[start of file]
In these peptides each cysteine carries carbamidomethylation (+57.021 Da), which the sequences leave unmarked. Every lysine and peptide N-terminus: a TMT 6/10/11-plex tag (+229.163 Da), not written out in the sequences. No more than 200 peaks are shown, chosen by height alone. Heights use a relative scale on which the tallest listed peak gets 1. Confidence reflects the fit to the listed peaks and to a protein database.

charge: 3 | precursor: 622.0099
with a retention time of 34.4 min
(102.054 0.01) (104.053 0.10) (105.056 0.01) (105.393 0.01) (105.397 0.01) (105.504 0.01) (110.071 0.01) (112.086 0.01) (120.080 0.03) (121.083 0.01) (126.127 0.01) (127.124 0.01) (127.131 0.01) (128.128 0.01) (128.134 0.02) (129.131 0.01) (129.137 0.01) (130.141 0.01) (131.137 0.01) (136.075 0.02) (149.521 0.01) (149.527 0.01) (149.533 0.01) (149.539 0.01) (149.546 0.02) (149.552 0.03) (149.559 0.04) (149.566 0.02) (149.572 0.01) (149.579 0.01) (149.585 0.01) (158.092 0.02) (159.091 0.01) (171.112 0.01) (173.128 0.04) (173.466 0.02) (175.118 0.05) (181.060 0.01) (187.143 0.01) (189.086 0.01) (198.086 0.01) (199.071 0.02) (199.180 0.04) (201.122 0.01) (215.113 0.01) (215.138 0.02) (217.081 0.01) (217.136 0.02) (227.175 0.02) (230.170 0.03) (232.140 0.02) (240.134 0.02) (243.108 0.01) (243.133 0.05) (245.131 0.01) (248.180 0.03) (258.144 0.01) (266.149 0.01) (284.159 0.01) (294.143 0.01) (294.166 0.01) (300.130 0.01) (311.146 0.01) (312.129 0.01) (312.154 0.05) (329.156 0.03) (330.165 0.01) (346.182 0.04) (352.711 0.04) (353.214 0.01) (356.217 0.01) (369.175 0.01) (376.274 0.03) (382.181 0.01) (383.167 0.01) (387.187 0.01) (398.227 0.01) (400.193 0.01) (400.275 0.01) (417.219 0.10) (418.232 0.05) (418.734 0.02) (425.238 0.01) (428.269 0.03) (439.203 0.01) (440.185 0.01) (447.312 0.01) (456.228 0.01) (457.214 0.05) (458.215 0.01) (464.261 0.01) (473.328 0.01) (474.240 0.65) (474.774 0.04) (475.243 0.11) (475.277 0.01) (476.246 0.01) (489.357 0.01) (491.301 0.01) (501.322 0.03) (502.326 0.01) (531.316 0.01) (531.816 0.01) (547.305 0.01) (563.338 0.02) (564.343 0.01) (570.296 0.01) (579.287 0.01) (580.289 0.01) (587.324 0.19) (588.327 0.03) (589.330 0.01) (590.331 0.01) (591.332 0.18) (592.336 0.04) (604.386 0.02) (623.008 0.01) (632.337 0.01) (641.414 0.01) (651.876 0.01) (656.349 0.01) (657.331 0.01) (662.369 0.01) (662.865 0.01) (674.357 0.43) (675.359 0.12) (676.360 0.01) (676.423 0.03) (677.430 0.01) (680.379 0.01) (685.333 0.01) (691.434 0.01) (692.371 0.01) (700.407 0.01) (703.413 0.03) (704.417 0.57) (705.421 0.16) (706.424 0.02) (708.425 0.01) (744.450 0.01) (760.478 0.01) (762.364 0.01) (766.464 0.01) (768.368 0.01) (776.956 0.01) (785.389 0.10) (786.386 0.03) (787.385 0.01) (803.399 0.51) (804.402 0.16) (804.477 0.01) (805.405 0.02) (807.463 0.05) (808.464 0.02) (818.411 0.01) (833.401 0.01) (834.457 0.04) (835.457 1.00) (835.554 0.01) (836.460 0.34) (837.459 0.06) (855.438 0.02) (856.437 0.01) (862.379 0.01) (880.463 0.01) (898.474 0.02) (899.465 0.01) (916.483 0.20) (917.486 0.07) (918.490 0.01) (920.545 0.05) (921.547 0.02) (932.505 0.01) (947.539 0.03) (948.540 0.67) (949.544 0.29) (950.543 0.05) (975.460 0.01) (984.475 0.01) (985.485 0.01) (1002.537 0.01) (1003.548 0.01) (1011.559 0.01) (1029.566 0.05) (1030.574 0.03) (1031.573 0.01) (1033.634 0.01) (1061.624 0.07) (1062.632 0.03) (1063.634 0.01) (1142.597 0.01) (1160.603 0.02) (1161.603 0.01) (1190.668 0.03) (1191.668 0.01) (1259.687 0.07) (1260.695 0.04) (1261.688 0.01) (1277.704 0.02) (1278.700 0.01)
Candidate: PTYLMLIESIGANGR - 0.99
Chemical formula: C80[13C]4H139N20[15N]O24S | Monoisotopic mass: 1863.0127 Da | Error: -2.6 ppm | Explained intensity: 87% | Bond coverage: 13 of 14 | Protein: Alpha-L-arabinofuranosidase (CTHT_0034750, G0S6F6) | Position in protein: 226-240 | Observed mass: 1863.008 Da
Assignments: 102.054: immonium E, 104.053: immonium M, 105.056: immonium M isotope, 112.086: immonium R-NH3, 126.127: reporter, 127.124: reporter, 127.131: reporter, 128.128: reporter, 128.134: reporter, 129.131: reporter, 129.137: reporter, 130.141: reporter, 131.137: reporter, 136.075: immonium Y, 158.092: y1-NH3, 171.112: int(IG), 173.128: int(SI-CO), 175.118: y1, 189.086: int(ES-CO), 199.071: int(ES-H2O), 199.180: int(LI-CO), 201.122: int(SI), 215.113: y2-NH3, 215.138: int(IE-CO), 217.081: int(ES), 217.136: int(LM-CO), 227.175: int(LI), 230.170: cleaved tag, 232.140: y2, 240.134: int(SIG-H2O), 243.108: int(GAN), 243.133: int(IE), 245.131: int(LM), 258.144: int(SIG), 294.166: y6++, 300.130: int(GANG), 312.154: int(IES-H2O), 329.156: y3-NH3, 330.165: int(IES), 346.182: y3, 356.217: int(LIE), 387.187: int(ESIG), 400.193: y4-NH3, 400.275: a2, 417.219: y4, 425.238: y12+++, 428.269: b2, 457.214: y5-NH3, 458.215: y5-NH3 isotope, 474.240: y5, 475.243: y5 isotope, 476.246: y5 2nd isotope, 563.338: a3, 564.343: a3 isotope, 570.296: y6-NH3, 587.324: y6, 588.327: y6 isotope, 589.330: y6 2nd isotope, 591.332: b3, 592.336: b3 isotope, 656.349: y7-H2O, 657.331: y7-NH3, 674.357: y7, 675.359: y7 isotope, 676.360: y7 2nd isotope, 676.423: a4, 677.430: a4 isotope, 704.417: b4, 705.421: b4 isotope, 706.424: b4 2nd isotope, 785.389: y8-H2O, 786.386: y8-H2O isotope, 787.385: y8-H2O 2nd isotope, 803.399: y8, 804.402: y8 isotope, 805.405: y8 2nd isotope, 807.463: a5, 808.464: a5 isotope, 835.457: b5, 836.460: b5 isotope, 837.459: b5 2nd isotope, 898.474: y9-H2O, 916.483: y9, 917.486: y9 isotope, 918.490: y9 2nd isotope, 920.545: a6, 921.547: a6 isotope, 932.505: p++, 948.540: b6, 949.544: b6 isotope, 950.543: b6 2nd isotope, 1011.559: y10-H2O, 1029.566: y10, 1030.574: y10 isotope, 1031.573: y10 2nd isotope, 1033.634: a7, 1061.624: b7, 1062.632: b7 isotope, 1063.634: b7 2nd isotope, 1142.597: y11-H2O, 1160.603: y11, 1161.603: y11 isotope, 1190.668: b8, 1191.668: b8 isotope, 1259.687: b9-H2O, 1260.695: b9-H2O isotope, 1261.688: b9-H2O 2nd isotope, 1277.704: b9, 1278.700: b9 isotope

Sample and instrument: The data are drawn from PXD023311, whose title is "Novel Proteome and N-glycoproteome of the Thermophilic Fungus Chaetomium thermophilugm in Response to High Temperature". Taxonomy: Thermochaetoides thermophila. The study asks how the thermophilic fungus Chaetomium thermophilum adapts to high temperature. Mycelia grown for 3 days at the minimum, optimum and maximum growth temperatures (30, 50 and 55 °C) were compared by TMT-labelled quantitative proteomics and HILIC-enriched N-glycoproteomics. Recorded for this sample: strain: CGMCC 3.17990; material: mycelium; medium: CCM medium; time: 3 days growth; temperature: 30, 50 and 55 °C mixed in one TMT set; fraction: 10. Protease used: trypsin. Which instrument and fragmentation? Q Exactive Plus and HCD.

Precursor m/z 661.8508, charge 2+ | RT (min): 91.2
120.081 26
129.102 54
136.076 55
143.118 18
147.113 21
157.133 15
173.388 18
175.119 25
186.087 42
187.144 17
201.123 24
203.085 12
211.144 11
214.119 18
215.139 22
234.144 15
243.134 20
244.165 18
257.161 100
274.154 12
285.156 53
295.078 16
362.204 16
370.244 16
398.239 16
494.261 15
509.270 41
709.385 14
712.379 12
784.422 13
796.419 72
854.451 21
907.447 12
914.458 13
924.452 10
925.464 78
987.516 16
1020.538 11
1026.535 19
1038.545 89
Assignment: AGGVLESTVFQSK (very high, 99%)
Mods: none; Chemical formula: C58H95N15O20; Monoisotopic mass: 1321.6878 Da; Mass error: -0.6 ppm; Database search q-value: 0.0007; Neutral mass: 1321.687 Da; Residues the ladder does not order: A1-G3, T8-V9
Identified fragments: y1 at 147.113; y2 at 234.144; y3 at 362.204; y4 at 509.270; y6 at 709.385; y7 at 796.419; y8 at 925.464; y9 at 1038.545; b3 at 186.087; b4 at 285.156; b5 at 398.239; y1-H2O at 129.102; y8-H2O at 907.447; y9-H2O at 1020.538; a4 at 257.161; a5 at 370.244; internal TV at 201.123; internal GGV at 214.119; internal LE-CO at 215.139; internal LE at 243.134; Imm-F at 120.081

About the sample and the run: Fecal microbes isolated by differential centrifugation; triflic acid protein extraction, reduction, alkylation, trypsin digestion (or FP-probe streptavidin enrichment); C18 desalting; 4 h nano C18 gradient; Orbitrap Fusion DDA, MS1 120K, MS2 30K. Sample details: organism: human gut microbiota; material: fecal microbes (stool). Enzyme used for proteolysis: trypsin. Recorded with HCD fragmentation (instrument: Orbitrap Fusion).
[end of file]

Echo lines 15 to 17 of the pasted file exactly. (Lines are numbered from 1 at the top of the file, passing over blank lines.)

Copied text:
157.133 15
173.388 18
175.119 25